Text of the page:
Bacteria are known to adapt and grow resistant to antibiotics. This poses as a major challenge to treating infections. However, a biofilm can form an even greater challenge. Bacteria within a biofilm are more resistant to antibiotics and other major disinfectants that you may use to control them. This can increase bacterial resistance to antibiotics even further, and makes biofilms a potentially serious health risk.

 

Candida Biofilms

 

Yeast species of biofilms such as those belonging to the genus Candida can also pose as an issue to human health. Candida species can grow on human body tissues, leading to infections like vaginitis (inflammation of the vagina) and oral thrush (a yeast infection that develops in the mouth or throat).

 

Candida species are fungal pathogens that are known for their ability to cause superficial and systemic infections in humans. Candida pathogens survive and grow easily in the human body, as they feed on the simple sugars that we consume and have developed resistance to multiple drugs. One specific feature that allows Candida to thrive is their ability to form biofilms, which protects them from external factors such as our immune system defenses and antifungal drugs.

 

How to Get Rid of Biofilm in Candida Infections

 

To successfully get rid of Candida often requires a multi-step process that involves starving them of their primary food source in order to weaken their population through following an anti-candida diet, killing them with antifungal compounds, and recolonizing the gut with probiotics and prebiotics in order to restore balance in the gut microbiome, which keeps Candida under control and prevents infection from occurring.

 

However, one of the greatest challenges with getting rid of Candida is the biofilm that protects Candida can make certain antifungal compounds ineffective. In order to get rid of Candida infections, you have to know how to get rid of biofilm and use certain compounds that act as biofilm disrupters. A biofilm disrupter can break down the protective biofilm. Once the biofilm is gone, Candida are vulnerable and are able to be killed more effectively by antifungal compounds.

 

Carvacol, for example, is a compound found in the essential oils of many plants, including thyme and oregano. Carvacol is a powerful biofilm disrupter has been shown in numerous studies to be effective at breaking down Candida biofilm, regardless of the maturity of the biofilm. With biofilm disrupters like carvacol, one can break down Candida biofilm, making antifungal compounds like those found in the herbs in our Candida Cleanse Tonic more effective at killing Candida.†

 

As biofilms break down, they are processed by your body and excreted in your stool—sometimes they may even be visible. What does biofilm look like in stool? Typically, biofilms in stool aren’t very noticeable, but in some cases, they may have the appearance of a viscous, shiny film. Often, this is accompanied by an unpleasant smell.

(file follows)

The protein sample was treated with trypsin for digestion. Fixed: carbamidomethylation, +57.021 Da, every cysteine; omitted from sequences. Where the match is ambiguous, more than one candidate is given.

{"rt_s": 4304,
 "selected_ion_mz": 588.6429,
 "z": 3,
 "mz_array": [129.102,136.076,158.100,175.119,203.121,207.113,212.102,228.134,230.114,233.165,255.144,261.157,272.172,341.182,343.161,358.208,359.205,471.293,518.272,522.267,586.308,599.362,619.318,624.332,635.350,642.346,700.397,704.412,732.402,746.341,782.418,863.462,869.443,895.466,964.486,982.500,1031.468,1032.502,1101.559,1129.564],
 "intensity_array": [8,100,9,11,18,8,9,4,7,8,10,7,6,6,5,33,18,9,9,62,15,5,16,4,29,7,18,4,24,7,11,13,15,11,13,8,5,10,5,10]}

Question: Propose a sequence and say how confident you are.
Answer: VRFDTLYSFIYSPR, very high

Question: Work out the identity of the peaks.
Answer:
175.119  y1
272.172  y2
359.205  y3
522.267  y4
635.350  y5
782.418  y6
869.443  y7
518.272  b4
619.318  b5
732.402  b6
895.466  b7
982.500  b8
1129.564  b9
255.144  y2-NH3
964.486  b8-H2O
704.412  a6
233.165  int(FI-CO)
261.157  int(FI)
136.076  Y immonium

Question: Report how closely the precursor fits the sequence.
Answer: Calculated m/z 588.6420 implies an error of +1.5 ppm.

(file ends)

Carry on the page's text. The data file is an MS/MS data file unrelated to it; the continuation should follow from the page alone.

Summary

 

Biofilms are a collective of microorganisms that attach to surfaces and produce a slimy film. Biofilms can form anywhere you find a combination of moisture, nutrients and a surface to adhere to.

Biofilm formation occurs when individual microorganisms, such as bacteria, come into contact with an appropriate surface and start to stick to that surface. As multiple microorganisms combine together a biofilm starts to form, and is then  followed by a period of growth—the extent of which is determined by numerous environmental conditions.

 

Microorganisms benefit from forming biofilms in many ways. They are able to exchange nutrients between each other, are more protected from substances that may harm them, and are more resilient to stress.

 

Biofilms can also form as protective layers to certain organisms. Candida, for example, forms a protective biofilm that makes it more protected from antifungal compounds. This makes Candida infections difficult to treat. However, certain compounds can act as biofilm disruptors and break down biofilms, exposing Candida and making it more susceptible to damage from antifungal compounds.

 

As long as the conditions of moisture, nutrients, and a surface to stick to are met, a biofilm can form. Many different kinds of surfaces can act as sites for biofilm formation: natural materials above and below ground, plastics, metals, medical implant materials—even plant and body tissue. Essentially, biofilms are slimy films made by microorganisms that allow these microorganisms to form communities and survive more successfully than they would on their own.

 

 

 

References:

https://www.sciencedirect.com/topics/immunology-and-microbiology/biofilm

https://www.ncbi.nlm.nih.gov/pmc/articles/PMC3683961/

https://www.ncbi.nlm.nih.gov/pmc/articles/PMC2732559/

https://www.ncbi.nlm.nih.gov/pmc/articles/PMC2953520/

https://www.pnas.org/content/105/49/19360

https://pubs.geoscienceworld.org/gsa/books/book/587/chapter/3804046/The-role-of-biofilms-in-fossil-preservation

https://www.ncbi.nlm.nih.gov/pmc/articles/PMC2890205/

https://www.ncbi.nlm.nih.gov/pmc/articles/PMC4930275/

https://pubmed.ncbi.nlm.nih.gov/30067078/